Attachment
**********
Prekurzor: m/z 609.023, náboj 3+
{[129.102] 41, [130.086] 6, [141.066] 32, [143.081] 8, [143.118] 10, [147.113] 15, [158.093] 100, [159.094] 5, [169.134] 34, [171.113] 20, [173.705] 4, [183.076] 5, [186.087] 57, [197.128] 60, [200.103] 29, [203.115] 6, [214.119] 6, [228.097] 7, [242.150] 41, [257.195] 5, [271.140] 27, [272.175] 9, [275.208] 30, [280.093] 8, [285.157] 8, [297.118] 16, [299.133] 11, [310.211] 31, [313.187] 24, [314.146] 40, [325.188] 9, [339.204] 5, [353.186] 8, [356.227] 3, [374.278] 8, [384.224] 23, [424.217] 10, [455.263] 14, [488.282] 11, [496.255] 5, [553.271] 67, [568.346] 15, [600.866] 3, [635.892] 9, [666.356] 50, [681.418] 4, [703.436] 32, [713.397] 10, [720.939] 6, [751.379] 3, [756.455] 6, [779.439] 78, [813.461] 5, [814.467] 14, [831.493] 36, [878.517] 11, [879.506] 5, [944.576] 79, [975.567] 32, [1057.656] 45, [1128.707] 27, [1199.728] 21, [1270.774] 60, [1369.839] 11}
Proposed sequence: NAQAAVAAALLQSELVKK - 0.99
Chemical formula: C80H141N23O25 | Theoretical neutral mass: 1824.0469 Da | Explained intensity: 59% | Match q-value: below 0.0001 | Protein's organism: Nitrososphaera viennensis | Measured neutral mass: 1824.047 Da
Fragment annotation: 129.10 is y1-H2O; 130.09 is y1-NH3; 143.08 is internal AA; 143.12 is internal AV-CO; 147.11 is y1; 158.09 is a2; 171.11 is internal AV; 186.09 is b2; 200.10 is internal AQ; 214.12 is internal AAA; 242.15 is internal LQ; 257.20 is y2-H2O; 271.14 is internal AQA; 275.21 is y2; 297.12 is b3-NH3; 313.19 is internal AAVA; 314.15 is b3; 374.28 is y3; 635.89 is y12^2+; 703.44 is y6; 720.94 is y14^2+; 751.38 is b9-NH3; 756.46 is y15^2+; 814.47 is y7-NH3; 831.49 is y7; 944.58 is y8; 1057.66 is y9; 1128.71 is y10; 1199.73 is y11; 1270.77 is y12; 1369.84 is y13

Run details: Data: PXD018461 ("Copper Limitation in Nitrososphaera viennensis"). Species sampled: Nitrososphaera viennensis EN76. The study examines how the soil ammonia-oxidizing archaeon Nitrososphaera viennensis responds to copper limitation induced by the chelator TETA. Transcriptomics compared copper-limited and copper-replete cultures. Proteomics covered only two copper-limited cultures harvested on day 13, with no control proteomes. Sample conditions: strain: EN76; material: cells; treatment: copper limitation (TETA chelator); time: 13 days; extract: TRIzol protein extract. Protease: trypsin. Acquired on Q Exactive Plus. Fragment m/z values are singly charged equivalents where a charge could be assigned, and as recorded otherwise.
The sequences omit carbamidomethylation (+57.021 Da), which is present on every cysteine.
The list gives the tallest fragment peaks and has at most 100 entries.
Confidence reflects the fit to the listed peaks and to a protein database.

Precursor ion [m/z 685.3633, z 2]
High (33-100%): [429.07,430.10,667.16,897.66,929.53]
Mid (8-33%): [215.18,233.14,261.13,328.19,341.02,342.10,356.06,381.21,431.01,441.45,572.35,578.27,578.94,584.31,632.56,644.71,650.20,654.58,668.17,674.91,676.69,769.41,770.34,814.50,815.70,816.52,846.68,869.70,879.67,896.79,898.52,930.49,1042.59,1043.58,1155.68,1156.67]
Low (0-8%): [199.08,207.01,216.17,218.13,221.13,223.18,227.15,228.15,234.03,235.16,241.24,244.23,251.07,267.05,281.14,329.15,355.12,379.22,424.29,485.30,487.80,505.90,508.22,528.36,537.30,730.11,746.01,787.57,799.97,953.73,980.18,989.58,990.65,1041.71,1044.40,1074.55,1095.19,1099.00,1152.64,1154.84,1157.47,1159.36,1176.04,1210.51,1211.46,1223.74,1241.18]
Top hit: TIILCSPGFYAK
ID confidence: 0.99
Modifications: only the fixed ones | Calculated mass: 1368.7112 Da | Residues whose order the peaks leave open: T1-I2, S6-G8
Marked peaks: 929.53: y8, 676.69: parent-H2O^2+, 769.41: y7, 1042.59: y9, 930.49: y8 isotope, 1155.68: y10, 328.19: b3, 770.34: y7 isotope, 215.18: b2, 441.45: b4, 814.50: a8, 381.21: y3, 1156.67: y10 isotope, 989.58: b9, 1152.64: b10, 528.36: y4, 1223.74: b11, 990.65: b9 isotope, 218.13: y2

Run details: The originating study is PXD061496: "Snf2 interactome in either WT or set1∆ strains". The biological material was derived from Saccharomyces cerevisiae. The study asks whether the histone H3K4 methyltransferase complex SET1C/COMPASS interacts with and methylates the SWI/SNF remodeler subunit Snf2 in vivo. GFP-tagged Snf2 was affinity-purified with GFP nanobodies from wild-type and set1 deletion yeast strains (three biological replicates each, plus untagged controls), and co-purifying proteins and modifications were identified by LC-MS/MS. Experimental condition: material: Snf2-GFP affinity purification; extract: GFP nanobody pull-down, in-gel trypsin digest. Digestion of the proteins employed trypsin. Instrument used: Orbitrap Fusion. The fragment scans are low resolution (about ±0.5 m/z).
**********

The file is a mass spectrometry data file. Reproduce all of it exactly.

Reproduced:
Prekurzor: m/z 609.023, náboj 3+
{[129.102] 41, [130.086] 6, [141.066] 32, [143.081] 8, [143.118] 10, [147.113] 15, [158.093] 100, [159.094] 5, [169.134] 34, [171.113] 20, [173.705] 4, [183.076] 5, [186.087] 57, [197.128] 60, [200.103] 29, [203.115] 6, [214.119] 6, [228.097] 7, [242.150] 41, [257.195] 5, [271.140] 27, [272.175] 9, [275.208] 30, [280.093] 8, [285.157] 8, [297.118] 16, [299.133] 11, [310.211] 31, [313.187] 24, [314.146] 40, [325.188] 9, [339.204] 5, [353.186] 8, [356.227] 3, [374.278] 8, [384.224] 23, [424.217] 10, [455.263] 14, [488.282] 11, [496.255] 5, [553.271] 67, [568.346] 15, [600.866] 3, [635.892] 9, [666.356] 50, [681.418] 4, [703.436] 32, [713.397] 10, [720.939] 6, [751.379] 3, [756.455] 6, [779.439] 78, [813.461] 5, [814.467] 14, [831.493] 36, [878.517] 11, [879.506] 5, [944.576] 79, [975.567] 32, [1057.656] 45, [1128.707] 27, [1199.728] 21, [1270.774] 60, [1369.839] 11}
Proposed sequence: NAQAAVAAALLQSELVKK - 0.99
Chemical formula: C80H141N23O25 | Theoretical neutral mass: 1824.0469 Da | Explained intensity: 59% | Match q-value: below 0.0001 | Protein's organism: Nitrososphaera viennensis | Measured neutral mass: 1824.047 Da
Fragment annotation: 129.10 is y1-H2O; 130.09 is y1-NH3; 143.08 is internal AA; 143.12 is internal AV-CO; 147.11 is y1; 158.09 is a2; 171.11 is internal AV; 186.09 is b2; 200.10 is internal AQ; 214.12 is internal AAA; 242.15 is internal LQ; 257.20 is y2-H2O; 271.14 is internal AQA; 275.21 is y2; 297.12 is b3-NH3; 313.19 is internal AAVA; 314.15 is b3; 374.28 is y3; 635.89 is y12^2+; 703.44 is y6; 720.94 is y14^2+; 751.38 is b9-NH3; 756.46 is y15^2+; 814.47 is y7-NH3; 831.49 is y7; 944.58 is y8; 1057.66 is y9; 1128.71 is y10; 1199.73 is y11; 1270.77 is y12; 1369.84 is y13

Run details: Data: PXD018461 ("Copper Limitation in Nitrososphaera viennensis"). Species sampled: Nitrososphaera viennensis EN76. The study examines how the soil ammonia-oxidizing archaeon Nitrososphaera viennensis responds to copper limitation induced by the chelator TETA. Transcriptomics compared copper-limited and copper-replete cultures. Proteomics covered only two copper-limited cultures harvested on day 13, with no control proteomes. Sample conditions: strain: EN76; material: cells; treatment: copper limitation (TETA chelator); time: 13 days; extract: TRIzol protein extract. Protease: trypsin. Acquired on Q Exactive Plus. Fragment m/z values are singly charged equivalents where a charge could be assigned, and as recorded otherwise.
The sequences omit carbamidomethylation (+57.021 Da), which is present on every cysteine.
The list gives the tallest fragment peaks and has at most 100 entries.
Confidence reflects the fit to the listed peaks and to a protein database.

Precursor ion [m/z 685.3633, z 2]
High (33-100%): [429.07,430.10,667.16,897.66,929.53]
Mid (8-33%): [215.18,233.14,261.13,328.19,341.02,342.10,356.06,381.21,431.01,441.45,572.35,578.27,578.94,584.31,632.56,644.71,650.20,654.58,668.17,674.91,676.69,769.41,770.34,814.50,815.70,816.52,846.68,869.70,879.67,896.79,898.52,930.49,1042.59,1043.58,1155.68,1156.67]
Low (0-8%): [199.08,207.01,216.17,218.13,221.13,223.18,227.15,228.15,234.03,235.16,241.24,244.23,251.07,267.05,281.14,329.15,355.12,379.22,424.29,485.30,487.80,505.90,508.22,528.36,537.30,730.11,746.01,787.57,799.97,953.73,980.18,989.58,990.65,1041.71,1044.40,1074.55,1095.19,1099.00,1152.64,1154.84,1157.47,1159.36,1176.04,1210.51,1211.46,1223.74,1241.18]
Top hit: TIILCSPGFYAK
ID confidence: 0.99
Modifications: only the fixed ones | Calculated mass: 1368.7112 Da | Residues whose order the peaks leave open: T1-I2, S6-G8
Marked peaks: 929.53: y8, 676.69: parent-H2O^2+, 769.41: y7, 1042.59: y9, 930.49: y8 isotope, 1155.68: y10, 328.19: b3, 770.34: y7 isotope, 215.18: b2, 441.45: b4, 814.50: a8, 381.21: y3, 1156.67: y10 isotope, 989.58: b9, 1152.64: b10, 528.36: y4, 1223.74: b11, 990.65: b9 isotope, 218.13: y2

Run details: The originating study is PXD061496: "Snf2 interactome in either WT or set1∆ strains". The biological material was derived from Saccharomyces cerevisiae. The study asks whether the histone H3K4 methyltransferase complex SET1C/COMPASS interacts with and methylates the SWI/SNF remodeler subunit Snf2 in vivo. GFP-tagged Snf2 was affinity-purified with GFP nanobodies from wild-type and set1 deletion yeast strains (three biological replicates each, plus untagged controls), and co-purifying proteins and modifications were identified by LC-MS/MS. Experimental condition: material: Snf2-GFP affinity purification; extract: GFP nanobody pull-down, in-gel trypsin digest. Digestion of the proteins employed trypsin. Instrument used: Orbitrap Fusion. The fragment scans are low resolution (about ±0.5 m/z).